When we say that most of the characters are repellent, we are simply recording the effect which they produce upon the reader by reason of the attitude which the author of their being takes toward them. He does not love them. Why should he ask more of us ? But since he is extremely interested in them, and seems never wearied of setting them in every possible light, we also accede to this interest, and if we have time enough strike up an extraordinary intimacy with all parties. It is when this interest leads Mr. James to push his characters too near the brink of nature that we step back and decline to follow. For instance, the details of the first interview between Olive and Verena in Olive’s house carry these young women to dangerous lengths, and we hesitate about accepting the relation between them as either natural or reasonable. So far does this go that in the author’s exhaustive reflections upon the subject directly afterward we feel as if another step only were needed to introduce a caricature by Mr. James upon himself. All this is still more apparent in the final scene of the book, which ought to have been the climax; instead of which, by its noise and confusion, and its almost indecent exposure of Miss Chancellor’s mind, this scene allows the story just to tumble down at the end.
Mr. James himself is, we fear, somewhat contaminated by the people whom he has been associating with in this study. His book begins, as we have said, with a remarkable piece of writing, but by and by he falls into a manner which could only have been caught from the Tarrants. His own manner has a trick of being almost too familiar, with its elisions and its easy-going phrases; but his constant resort to the initial well in conversation, and his habit of reporting the mind as well as the conversation of his baser characters in a sort of third personal evasion of elegance, add to the general effect of slouchiness which much of the book produces.
We have been drawn by the spirit of the book into a more minute criticism than we had intended, but after chasing with Mr. James so long, it is difficult not to go on chasing him a little. It is when we stop and take the book as a whole that we forget how fine the web is spun, and remember only the strong conception which underlies the book; the freshness of the material used ; the amazing cleverness of separate passages ; the consummate success shown in so dangerous a scene as the death of Miss Birdseye, where the reticence of art is splendidly displayed ; and, in fine, the prodigal wealth scattered through all the pages. There is sorry waste, and one’s last thought about the work is a somewhat melancholy one, but we all have a lurking affection for prodigals.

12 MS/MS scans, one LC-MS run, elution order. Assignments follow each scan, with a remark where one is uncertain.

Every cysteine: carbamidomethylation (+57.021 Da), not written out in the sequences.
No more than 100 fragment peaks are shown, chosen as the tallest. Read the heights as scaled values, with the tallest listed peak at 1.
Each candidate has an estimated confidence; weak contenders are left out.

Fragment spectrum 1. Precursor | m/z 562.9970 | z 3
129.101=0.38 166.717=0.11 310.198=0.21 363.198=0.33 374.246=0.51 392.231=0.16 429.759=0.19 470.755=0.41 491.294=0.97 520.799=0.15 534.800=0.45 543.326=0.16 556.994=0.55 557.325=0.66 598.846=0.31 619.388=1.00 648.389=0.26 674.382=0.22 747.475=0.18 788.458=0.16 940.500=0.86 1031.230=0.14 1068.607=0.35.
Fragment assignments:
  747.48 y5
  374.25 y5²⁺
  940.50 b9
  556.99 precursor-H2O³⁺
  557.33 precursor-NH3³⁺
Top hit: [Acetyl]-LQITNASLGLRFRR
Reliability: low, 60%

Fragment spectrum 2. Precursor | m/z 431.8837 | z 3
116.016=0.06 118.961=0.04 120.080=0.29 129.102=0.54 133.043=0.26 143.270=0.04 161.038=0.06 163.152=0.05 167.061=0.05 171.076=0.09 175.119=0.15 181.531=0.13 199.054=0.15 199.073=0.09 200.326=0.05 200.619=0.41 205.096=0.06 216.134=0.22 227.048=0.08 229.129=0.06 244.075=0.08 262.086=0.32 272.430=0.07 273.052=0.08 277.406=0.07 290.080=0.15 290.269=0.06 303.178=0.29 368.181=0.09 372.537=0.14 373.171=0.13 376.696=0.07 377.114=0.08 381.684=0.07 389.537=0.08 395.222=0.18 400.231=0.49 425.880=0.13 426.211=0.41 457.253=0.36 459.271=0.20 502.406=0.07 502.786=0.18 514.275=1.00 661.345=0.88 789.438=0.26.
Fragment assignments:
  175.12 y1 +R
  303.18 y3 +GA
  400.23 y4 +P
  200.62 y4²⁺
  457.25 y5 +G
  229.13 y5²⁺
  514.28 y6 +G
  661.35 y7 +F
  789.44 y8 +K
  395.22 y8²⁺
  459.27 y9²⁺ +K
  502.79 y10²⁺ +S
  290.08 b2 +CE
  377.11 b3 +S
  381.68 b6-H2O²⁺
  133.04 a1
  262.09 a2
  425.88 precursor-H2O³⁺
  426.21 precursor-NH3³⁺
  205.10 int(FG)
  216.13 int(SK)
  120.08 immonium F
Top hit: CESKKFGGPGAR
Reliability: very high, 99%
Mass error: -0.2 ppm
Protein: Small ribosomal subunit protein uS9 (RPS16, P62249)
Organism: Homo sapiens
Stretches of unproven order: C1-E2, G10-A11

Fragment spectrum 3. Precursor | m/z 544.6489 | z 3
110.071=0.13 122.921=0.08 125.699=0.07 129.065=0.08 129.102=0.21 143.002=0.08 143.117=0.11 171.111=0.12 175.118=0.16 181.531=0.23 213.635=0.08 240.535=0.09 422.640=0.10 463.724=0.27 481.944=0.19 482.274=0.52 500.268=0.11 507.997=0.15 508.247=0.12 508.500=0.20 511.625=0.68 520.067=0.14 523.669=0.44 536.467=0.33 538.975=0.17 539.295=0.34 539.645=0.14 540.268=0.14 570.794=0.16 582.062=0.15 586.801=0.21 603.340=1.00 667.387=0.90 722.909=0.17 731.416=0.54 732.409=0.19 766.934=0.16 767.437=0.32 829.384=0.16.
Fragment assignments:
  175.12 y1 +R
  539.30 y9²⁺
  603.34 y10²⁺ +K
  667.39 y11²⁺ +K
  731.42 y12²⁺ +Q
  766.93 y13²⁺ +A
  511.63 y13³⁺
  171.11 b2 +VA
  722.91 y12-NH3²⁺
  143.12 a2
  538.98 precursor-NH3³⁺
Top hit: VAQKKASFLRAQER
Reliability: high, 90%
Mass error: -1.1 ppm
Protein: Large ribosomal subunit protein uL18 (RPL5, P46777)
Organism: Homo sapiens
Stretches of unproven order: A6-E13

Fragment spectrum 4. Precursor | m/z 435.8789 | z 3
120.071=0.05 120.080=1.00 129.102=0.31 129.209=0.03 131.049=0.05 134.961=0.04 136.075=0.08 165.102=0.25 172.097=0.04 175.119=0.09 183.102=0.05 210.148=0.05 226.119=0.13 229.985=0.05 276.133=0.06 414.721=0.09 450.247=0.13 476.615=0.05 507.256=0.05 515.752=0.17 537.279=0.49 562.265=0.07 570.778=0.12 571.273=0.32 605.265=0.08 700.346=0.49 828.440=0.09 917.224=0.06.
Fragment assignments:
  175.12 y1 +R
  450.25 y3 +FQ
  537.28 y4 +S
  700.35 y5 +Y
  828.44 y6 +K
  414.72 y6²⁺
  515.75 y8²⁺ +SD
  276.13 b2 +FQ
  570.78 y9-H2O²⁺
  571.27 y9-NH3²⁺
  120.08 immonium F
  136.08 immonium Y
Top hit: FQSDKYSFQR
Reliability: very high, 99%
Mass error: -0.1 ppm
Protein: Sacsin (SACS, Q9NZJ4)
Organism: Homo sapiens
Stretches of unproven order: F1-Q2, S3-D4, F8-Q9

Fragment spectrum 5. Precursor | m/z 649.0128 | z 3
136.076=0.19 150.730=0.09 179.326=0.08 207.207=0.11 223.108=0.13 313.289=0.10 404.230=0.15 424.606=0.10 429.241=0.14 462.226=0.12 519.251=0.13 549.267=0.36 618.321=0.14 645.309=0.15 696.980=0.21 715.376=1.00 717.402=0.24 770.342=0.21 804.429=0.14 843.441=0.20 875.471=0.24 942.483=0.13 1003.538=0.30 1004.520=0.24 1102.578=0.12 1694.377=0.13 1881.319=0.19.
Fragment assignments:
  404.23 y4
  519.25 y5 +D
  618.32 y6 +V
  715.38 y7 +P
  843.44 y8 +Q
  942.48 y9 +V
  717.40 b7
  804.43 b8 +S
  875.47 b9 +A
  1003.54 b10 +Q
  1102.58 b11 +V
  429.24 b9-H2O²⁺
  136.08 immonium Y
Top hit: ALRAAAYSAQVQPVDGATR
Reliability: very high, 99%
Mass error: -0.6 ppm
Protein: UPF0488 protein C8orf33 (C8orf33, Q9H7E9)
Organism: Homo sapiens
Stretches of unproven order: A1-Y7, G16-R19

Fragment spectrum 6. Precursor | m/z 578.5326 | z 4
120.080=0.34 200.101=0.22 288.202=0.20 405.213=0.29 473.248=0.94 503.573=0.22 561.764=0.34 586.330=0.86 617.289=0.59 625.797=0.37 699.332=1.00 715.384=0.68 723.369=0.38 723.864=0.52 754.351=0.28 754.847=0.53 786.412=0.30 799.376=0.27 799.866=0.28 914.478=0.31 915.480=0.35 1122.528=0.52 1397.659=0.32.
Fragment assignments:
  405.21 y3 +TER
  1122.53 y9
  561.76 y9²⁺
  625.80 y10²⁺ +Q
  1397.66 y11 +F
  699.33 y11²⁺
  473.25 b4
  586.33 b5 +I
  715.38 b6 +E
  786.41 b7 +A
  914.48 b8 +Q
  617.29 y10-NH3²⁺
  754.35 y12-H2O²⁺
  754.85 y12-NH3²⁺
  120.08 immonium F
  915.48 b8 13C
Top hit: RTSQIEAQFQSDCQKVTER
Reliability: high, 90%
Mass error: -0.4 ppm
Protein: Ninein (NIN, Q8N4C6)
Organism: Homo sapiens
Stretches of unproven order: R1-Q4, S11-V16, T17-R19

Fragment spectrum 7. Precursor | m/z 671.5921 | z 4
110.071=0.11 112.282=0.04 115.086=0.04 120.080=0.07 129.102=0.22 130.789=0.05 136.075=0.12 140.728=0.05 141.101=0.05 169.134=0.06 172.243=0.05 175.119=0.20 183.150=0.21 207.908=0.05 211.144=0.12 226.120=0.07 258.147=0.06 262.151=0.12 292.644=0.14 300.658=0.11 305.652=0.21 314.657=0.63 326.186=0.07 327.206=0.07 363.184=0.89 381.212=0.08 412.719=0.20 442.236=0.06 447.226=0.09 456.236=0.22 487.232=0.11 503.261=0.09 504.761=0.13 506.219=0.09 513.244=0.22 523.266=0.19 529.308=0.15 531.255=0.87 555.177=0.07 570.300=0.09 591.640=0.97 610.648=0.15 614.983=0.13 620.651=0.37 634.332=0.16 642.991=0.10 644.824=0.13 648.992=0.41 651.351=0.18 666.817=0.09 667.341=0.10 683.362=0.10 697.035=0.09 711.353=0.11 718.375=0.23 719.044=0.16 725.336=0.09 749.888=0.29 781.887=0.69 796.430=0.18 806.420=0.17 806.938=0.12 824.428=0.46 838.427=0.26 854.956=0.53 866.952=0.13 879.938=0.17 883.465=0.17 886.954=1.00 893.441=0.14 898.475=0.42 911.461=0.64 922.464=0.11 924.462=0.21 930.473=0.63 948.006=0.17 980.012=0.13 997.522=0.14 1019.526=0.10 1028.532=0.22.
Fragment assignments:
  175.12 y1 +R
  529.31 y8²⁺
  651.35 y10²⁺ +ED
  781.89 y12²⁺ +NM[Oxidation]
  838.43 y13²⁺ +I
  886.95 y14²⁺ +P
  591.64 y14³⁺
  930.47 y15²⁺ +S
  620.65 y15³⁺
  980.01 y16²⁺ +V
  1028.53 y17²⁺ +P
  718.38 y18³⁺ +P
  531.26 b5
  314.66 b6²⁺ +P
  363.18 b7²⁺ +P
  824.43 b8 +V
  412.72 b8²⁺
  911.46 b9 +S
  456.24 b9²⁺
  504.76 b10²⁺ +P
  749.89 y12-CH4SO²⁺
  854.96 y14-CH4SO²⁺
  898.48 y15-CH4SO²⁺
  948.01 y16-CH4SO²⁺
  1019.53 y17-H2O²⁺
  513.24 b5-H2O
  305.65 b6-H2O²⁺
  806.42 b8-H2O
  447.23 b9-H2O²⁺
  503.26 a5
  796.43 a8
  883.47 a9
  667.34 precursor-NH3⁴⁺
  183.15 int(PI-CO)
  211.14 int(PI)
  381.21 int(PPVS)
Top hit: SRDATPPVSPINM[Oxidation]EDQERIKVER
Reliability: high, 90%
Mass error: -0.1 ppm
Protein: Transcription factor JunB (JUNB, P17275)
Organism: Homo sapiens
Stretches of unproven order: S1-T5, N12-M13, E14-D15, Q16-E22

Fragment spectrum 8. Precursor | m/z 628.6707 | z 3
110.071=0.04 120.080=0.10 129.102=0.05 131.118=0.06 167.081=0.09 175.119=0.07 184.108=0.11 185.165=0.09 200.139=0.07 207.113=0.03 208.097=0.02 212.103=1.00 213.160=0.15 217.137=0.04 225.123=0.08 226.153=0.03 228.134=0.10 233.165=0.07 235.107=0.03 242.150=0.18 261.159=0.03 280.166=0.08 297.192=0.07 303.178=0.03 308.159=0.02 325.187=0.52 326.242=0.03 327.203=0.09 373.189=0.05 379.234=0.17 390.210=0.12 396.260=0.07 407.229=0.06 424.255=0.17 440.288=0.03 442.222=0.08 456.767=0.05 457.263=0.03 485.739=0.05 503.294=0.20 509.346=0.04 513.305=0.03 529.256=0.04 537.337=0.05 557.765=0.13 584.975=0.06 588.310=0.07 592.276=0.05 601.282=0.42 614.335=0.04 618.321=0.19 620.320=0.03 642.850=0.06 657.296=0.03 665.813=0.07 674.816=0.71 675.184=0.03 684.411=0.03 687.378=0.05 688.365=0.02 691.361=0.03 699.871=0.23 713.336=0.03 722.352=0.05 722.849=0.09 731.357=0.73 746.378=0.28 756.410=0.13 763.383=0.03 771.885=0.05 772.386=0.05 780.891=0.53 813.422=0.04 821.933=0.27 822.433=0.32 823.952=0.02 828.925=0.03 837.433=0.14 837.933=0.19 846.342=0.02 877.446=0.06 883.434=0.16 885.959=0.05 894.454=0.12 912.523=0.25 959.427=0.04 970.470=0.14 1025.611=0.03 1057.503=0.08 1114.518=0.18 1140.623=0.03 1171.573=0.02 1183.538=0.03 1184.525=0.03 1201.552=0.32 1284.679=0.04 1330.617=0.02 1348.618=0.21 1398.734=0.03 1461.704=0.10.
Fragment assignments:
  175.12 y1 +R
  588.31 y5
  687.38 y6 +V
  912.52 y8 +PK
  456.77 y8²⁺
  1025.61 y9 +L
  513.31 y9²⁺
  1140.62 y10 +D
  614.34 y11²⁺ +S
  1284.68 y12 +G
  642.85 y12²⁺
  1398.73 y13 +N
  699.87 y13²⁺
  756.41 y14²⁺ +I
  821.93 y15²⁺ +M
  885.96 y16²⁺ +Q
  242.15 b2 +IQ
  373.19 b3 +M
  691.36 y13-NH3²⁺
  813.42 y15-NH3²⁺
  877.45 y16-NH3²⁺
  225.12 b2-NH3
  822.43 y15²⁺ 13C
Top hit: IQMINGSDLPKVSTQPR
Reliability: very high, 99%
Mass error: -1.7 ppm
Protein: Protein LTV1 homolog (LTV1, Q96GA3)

It would be hard to find a stronger contrast of methods than that which is exhibited by The Bostonians and A Tale of a Lonely Parish.2 With two cities to draw from, Mr. James gave us really only four or five people, but they were types. Mr. Crawford takes us to a quiet English village, and introduces us to all the best people in it, — four or five, also. They are not types, — at least, they do not represent principles, or vagaries, or tendencies, or anything of that sort; but they are characters in a drama which vibrates between the tragic and the comic. There have been novelists who have said, Come to this little retired spot, and look into the apparently uneventful lives of the people ; look long enough and deep enough, and you will see what will move you to tears or laughter, — the real conflict which goes on in human souls. But this is not just what Mr. Crawford intends. He sketches a lonely parish, and draws in a mild-mannered vicar and his wife, a young candidate for honors at the university, an unmarried English squire of middle age, and a refined Englishwoman and her child, who come to the village from no one knows where except the vicar and his wife. For nearly half the volume the reader is lightly entertained with the chronicle of the matter-of-fact converse of these people; there is no attempt at discovering their spiritual anatomy, and except for the distant rumble of an approaching catastrophe the reader might think it scarcely worth while to attend very closely to such a harmless society. Nevertheless, he does attend, for he knows that Mr. Crawford, with all his ease of manner and apparent innocence of intention, is too clever a novelist to invite him to so meagre a tale as the ordinary development of the relations between the persons of the story would suggest. There is no subtlety of character-drawing to suggest that one is to be entertained by a conflict of souls ; there is no humor to suggest that the whole tale is a piece of playfulness. One is aware, instead, in the earlier part of the tale, that the author is setting his stage. The figures are placed leisurely, but firmly; the scenery is sketched broadly, and one watches the sluggish current of the narrative with entire confidence that a quick, exciting denouement is in waiting.